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Role of iron in the activation inactivation of aconitase

Role of iron in the activation inactivation of aconitase

Journal of Biological Chemistry 258(18): 11098-11105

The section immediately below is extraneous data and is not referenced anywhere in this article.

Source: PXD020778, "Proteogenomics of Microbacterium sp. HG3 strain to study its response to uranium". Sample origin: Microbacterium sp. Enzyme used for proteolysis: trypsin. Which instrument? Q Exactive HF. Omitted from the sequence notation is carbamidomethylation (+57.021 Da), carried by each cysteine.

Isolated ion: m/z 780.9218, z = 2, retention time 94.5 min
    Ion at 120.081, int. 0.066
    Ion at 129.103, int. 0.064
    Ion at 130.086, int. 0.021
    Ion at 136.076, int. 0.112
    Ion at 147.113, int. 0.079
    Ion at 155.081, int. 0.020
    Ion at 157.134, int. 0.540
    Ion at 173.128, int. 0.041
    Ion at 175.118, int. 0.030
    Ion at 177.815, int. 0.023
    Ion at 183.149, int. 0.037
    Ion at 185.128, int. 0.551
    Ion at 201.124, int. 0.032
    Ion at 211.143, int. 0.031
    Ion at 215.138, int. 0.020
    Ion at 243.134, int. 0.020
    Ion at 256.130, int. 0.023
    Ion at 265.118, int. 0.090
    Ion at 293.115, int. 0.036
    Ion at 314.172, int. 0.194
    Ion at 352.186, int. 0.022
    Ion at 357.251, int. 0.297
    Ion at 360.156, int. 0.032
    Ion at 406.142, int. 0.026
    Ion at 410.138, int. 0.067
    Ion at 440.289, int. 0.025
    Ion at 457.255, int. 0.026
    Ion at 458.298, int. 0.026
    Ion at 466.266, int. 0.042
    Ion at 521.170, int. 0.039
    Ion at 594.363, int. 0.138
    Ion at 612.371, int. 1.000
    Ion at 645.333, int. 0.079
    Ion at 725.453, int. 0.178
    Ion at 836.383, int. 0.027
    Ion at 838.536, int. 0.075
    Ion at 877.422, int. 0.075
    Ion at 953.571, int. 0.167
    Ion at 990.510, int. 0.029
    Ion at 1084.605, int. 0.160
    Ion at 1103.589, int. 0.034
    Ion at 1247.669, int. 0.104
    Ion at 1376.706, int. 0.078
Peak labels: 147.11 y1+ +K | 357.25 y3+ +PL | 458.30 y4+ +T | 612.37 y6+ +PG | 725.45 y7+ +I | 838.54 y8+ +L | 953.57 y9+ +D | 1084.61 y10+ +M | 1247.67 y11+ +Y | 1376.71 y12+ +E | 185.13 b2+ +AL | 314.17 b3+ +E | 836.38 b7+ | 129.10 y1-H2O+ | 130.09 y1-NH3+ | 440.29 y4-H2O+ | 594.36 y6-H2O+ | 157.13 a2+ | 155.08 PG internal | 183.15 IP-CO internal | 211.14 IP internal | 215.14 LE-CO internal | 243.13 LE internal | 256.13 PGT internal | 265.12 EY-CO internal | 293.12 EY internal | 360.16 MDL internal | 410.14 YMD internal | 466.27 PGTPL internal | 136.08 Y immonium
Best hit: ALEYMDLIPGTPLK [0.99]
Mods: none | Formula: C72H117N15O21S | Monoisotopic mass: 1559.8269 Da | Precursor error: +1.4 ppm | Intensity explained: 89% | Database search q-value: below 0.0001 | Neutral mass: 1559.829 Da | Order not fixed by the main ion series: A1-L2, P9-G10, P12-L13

Methods are described for the convenient preparation of aconitase from beef heart mitochondria in its inactive [3Fe-4S] form and largely in its active [4Fe-4S] form. Inactive aconitase can be activated anaerobically by various reducing agents without addition of Fe. Under these conditions, maximally 70-80% of the activity attainable in the presence of added Fe can be reached. During activation without added Fe, [4Fe-4S] clusters are built from [3Fe-4S] clusters at the expense of a fraction of the 3Fe clusters present. This explains the .apprx. 75% maximal activation observed and concomitant loss of .apprx. 25% of total clusters as quantitated by EPR. Time course plots of aconitase activation appear to be 2nd order but are not amenable to simple kinetic analysis because of the requirements of both reduction and Fe2+ for activation. Activation of aconitase with 59Fe leads to rapid (minutes) incorporation of 1 Fe atom/cluster, which on subsequent inactivation is readily lost again. With longer incubation times (hour), 59Fe is found in more than a single site/cluster. In analogy to cluster loss during activation in absence of added Fe, the appearance of 59Fe in more than one cluster site can be due to complete breakdown and rebuilding of clusters. Exchange into intact clusters cannot be ruled out. Ferric iron can be bound nonspecifically to active and inactive aconitase but can be readily removed by chelating agents. Sulfide is not required for activation of aconitase in keeping with the proposal that inactive aconitase, as isolated, contains a [3Fe-4S] cluster. Oxidation apparently initiates the inactivation of aconitase with concomitant release of Fe and formation of 3Fe clusters as determined by EPR.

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